Five ways to help your child transition to big school
27 November, 2020
Do you have a little one heading off to ‘big school’ next year? While their first day may still feel like a little while away, there are a few things you should keep in mind to help ease their transition.
The first day of ‘big school’ can be daunting – not just for a child, but their parent, too! Thankfully, there are plenty of things you can start doing now at home to ease the transition.
Develop their independence
From personal hygiene to eating and drinking without assistance, there are so many ways that independence will benefit your child once they start school. Demonstrate and encourage your child to blow their nose, go to the toilet, wash their hands and use plenty of praise, and also have them practice using their own container, removing wrappers and selecting items to eat.
If your child struggles to follow your instructions at home – be it out of confusion or out of stubbornness – this could present a problem for them once they enter the classroom. If concentration is their concern, consider setting them simple tasks (like colouring in or a puzzle) that they have to do for five minutes, then six minutes the next day, then seven minutes the following day… you get the idea. You can also give them two or three-step directions (e.g. “Go get your book, then put it by your bed”) for practice. Make sure your child is listening to your instructions with eye contact, and repeat the instruction if need be.
Recognising their name and belongings
‘Big school’ may be the very first time your child has been responsible for their own belongings, so it’s important that they know exactly what is theirs. At home, practice putting things back where they belong to establish these skills, and encourage your child to take ownership of their belongings – having them choose their very own bag or lunchbox can help here. It is incredibly helpful if your child recognises their own name on their belongings, so consider displaying their name in various places around your home to help build familiarisation. You could also cut letters out and have your child glue them on paper to make their name, or string letter beads to make a necklace.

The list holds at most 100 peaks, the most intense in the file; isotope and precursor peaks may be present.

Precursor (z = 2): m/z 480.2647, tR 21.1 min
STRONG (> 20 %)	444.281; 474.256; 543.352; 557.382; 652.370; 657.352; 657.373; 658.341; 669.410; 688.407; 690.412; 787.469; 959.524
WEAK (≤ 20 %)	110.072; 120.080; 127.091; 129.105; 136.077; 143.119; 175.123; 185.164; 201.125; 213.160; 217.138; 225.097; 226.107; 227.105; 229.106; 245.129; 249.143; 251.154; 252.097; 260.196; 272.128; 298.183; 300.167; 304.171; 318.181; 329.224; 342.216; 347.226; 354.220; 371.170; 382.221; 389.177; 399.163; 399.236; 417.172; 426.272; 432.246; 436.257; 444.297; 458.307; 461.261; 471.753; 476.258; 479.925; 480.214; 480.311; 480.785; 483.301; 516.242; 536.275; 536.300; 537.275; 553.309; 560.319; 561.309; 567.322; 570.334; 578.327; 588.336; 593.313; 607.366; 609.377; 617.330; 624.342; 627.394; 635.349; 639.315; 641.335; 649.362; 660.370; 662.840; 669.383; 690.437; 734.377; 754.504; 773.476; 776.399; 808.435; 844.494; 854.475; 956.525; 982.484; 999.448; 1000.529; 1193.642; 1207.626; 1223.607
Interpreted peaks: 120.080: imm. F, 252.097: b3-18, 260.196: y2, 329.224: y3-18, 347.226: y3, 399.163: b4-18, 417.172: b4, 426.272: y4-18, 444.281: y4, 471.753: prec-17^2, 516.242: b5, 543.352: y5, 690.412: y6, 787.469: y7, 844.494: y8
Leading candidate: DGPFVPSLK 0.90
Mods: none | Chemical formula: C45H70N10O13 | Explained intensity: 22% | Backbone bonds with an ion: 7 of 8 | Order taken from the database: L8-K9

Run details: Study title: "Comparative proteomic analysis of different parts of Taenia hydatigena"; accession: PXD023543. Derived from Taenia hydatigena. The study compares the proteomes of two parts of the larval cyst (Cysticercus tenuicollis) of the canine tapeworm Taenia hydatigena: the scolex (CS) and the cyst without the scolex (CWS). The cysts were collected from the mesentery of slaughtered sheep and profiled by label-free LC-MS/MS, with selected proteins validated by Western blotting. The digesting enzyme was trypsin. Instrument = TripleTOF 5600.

Fine motor skills
From opening their bags and lunchboxes to using a pencil, having good fine motor skills will really help your child adjust to school. Give them plenty of opportunities to practice their pencil grip at home, showing them how a pencil should look and feel in their hand. Scissors are another great way to practice fine motor skills – to show your child how to hold child-safe scissors, make sure their fingers are correctly placed and their thumb is facing up. Start cutting straight lines or even play dough, as this helps small fingers manoeuvre the scissors.
Build literacy and numeracy skills
Reading to your child each and every day is one of the most effective ways to build their literacy skills. Allow them to select a book of their own choice, then look and discuss the illustrations. Another great way to improve their comprehension is to have your child re-tell a story you have read, or let them “read” the book to you – watch how they hold the book and turns the pages. For numeracy, practice oral counting up to 20 by clapping hands with each number. As a parent you are your child’s first teacher and children learn so much from copying and listening to you. By starting now to encourage a love of learning, your child will be better prepared for school.